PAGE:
Author: Janet Lee
Have you ever wondered why, over the past few decades, it has become increasingly difficult to open packaging containing food items? Indeed, sometimes, by the time I have managed to open a tin of biscuits or a packet of sweets, I have lost the desire to consume the contents! However, I am pleased to say that, thanks to a recent holiday, this mystery has now been solved.
As a regular cruise passenger on the high seas, I look forward to lazy days at sea when one of the highlights is often listening to an onboard speaker give a series of talks. These speakers can range from former politicians and sports personalities to a former navigator on Concorde. However, one of the most interesting talks I have attended was given by a former high ranking police officer from Scotland Yard who introduced me to the fascinating topic of Food Tampering.
Food Tampering is the deliberate contamination of food products with the intention of causing harm. This can happen in the processing stage, storage or retail operation. Motives behind food tampering can range from corporate sabotage and extortion to malicious mischief or disgruntled employees. It can happen anywhere and at any time. In an effort to prevent this, the food industry has tried to make food packaging as “tamper proof” as possible.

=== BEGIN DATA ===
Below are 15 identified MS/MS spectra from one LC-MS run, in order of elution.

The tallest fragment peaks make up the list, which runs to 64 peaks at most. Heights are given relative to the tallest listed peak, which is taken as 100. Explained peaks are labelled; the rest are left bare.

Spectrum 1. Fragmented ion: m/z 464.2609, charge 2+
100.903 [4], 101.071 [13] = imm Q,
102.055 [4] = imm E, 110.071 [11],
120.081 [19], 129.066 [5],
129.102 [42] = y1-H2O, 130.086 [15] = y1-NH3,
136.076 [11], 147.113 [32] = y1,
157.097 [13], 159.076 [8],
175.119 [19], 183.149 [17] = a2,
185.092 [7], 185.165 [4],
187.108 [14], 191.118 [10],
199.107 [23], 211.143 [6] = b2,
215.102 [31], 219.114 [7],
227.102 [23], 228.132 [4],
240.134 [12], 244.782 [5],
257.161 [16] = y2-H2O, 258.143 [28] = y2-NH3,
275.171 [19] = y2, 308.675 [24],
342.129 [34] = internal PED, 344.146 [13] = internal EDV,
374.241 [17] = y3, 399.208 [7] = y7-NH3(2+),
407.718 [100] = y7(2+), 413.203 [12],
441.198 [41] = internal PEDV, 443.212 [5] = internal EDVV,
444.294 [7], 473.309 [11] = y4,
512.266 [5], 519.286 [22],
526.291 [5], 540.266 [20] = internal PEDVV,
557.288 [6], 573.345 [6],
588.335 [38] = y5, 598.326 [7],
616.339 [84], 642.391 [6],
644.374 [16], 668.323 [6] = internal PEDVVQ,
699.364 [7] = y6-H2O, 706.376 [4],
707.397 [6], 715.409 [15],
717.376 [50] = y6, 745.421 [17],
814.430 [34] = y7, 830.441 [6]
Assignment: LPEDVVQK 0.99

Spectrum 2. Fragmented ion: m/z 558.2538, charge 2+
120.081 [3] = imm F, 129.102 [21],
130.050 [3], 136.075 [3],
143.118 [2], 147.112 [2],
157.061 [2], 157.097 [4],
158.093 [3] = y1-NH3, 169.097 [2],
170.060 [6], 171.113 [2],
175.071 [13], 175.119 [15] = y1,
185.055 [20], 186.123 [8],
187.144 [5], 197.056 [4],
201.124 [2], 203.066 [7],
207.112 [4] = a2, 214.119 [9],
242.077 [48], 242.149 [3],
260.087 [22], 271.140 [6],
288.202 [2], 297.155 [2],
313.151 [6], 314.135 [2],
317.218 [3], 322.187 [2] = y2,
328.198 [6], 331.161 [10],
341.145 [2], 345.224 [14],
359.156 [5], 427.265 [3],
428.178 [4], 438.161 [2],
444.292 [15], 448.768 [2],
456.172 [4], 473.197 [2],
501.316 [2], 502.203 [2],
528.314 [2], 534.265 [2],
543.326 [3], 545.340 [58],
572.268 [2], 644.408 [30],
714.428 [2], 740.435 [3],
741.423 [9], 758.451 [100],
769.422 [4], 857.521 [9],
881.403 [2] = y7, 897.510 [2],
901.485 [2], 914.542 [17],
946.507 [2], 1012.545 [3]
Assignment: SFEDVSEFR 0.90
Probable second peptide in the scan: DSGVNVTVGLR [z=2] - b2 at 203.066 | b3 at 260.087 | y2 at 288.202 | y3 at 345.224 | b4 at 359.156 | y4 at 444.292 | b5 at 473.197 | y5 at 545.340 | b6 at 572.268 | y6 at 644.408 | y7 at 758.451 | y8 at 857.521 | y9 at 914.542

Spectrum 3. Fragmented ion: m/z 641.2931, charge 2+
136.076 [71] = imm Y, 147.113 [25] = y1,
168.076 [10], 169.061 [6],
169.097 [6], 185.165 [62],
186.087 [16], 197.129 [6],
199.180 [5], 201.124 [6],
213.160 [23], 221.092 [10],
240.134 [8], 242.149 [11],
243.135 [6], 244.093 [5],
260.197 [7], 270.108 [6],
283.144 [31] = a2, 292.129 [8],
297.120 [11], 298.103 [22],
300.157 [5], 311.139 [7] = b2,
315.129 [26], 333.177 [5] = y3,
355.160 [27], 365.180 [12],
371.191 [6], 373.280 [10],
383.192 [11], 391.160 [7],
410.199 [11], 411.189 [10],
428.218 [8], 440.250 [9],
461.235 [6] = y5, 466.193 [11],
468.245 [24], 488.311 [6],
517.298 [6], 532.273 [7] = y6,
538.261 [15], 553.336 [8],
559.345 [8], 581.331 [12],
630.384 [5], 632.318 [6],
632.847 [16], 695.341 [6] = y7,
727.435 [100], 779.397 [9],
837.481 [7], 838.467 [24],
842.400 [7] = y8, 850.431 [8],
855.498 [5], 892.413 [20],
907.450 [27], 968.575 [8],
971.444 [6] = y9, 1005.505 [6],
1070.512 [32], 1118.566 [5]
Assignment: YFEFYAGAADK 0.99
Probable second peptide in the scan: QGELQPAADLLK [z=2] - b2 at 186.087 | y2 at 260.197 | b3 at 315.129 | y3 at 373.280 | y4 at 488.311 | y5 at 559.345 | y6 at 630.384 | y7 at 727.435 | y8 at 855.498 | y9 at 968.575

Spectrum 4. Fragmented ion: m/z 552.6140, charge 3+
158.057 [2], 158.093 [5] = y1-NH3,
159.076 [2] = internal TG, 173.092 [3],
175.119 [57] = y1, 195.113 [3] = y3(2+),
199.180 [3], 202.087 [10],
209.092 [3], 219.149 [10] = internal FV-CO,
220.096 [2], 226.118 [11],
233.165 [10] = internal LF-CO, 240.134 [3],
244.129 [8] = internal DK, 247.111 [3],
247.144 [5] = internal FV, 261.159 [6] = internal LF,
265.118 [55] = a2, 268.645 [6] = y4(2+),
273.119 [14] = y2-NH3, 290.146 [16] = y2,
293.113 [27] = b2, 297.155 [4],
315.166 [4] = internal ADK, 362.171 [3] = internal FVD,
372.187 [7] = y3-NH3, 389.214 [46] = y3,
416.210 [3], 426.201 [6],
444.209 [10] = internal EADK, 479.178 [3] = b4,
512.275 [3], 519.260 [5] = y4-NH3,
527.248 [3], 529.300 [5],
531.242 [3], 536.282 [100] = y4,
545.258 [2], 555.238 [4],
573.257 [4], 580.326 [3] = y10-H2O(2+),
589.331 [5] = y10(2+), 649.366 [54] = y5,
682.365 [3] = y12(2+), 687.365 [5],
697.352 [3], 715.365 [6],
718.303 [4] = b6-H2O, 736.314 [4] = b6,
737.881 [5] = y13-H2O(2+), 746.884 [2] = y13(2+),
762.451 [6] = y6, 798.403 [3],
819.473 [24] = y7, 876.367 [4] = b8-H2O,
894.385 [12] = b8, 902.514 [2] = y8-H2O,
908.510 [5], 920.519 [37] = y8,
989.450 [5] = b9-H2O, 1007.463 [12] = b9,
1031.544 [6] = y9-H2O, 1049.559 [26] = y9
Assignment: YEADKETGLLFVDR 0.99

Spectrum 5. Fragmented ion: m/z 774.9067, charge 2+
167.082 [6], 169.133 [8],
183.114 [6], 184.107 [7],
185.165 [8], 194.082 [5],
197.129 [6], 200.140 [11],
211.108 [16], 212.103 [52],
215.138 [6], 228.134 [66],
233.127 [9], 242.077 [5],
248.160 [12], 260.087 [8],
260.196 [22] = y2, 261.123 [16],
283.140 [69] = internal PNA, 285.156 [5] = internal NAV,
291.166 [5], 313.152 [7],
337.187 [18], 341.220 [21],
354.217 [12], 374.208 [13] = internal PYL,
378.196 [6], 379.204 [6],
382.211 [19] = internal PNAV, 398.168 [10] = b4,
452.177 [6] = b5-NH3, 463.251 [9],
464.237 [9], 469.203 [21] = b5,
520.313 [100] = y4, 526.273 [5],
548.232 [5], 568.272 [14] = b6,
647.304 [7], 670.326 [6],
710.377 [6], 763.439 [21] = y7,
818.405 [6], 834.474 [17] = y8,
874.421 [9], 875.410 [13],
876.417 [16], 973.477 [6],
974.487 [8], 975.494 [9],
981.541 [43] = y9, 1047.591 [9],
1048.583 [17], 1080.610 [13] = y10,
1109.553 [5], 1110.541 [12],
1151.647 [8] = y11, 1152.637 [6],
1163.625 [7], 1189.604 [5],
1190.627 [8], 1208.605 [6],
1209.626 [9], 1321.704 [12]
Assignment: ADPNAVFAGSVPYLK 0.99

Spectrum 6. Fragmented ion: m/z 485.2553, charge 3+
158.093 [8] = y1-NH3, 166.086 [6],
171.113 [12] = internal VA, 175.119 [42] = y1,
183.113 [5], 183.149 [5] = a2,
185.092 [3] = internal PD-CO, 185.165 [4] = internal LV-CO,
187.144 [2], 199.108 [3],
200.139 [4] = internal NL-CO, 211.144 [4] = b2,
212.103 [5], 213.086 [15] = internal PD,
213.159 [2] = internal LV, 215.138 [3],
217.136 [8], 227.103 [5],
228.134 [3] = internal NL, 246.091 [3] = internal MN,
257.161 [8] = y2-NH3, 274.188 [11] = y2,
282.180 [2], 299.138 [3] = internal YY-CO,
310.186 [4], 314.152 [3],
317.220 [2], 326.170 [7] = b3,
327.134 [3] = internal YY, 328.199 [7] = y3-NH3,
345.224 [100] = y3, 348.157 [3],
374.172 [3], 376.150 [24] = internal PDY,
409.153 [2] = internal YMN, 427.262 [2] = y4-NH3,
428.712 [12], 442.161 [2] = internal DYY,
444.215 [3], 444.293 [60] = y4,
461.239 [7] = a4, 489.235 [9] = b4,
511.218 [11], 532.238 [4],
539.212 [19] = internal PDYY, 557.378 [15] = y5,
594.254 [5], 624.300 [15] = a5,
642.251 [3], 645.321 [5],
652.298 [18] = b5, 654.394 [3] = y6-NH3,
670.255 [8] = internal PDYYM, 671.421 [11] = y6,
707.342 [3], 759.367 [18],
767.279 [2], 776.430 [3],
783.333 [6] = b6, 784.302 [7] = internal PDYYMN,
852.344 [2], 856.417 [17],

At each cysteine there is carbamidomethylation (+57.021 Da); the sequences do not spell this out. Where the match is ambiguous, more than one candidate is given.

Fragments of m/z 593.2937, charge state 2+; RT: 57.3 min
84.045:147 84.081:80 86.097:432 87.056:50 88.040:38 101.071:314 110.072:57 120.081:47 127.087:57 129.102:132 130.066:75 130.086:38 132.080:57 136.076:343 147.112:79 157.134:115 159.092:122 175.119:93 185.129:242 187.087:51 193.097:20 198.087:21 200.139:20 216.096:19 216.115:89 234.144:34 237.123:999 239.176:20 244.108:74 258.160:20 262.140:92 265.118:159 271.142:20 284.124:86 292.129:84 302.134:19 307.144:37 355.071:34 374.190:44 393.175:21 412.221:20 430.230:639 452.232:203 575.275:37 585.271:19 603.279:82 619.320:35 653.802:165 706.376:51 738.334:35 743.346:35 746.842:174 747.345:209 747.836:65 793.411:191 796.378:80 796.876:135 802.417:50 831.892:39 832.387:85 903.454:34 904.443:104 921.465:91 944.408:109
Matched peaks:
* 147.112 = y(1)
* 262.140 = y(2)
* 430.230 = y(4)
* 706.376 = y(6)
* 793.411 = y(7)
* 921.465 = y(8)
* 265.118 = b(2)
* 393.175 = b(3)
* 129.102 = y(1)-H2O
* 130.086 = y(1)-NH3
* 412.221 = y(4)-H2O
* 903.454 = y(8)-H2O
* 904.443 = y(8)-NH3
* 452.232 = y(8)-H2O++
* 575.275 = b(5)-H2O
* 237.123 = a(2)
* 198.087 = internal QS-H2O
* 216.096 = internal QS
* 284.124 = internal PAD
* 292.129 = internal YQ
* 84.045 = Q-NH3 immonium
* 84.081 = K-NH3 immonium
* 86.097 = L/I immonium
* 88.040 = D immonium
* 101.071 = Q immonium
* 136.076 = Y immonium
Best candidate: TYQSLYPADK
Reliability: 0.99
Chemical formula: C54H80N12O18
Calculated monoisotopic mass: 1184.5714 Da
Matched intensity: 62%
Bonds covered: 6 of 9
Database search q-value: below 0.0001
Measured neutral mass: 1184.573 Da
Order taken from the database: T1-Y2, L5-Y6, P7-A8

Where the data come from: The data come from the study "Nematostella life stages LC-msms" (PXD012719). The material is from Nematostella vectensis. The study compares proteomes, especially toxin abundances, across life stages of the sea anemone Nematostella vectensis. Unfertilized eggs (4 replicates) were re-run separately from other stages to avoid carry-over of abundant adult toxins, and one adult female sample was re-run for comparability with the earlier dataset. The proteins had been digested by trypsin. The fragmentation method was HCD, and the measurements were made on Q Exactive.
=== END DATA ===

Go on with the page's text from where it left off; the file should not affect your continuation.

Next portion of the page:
Food tampering cases often involve foreign objects being placed in food products. These cases often focus on whether the contamination occurred during the manufacturing process, either accidentally or intentionally.
One well known case in England occurred in the late 1980s. There was a wave of incidents where razor blades, pins, caustic soda and pieces of glass were placed in baby food jars. This was related to a £1million extortion racket with Heinz products when the criminal threatened to continue contaminating the baby food until he was paid off.
Of course, the introduction of a foreign body into food need not be done maliciously. It can be introduced by a simple act of negligence on the food production line. Suffice it to say that if you have the misfortune to break a tooth or cut the inside of your mouth on a foreign object whilst eating, for example, the contents of a baked bean can, you may have a claim for damages for personal injury. We are experienced Personal Injury Specialists and can give you the expert advice you need. Call 01302 320621 or email firstname.lastname@example.org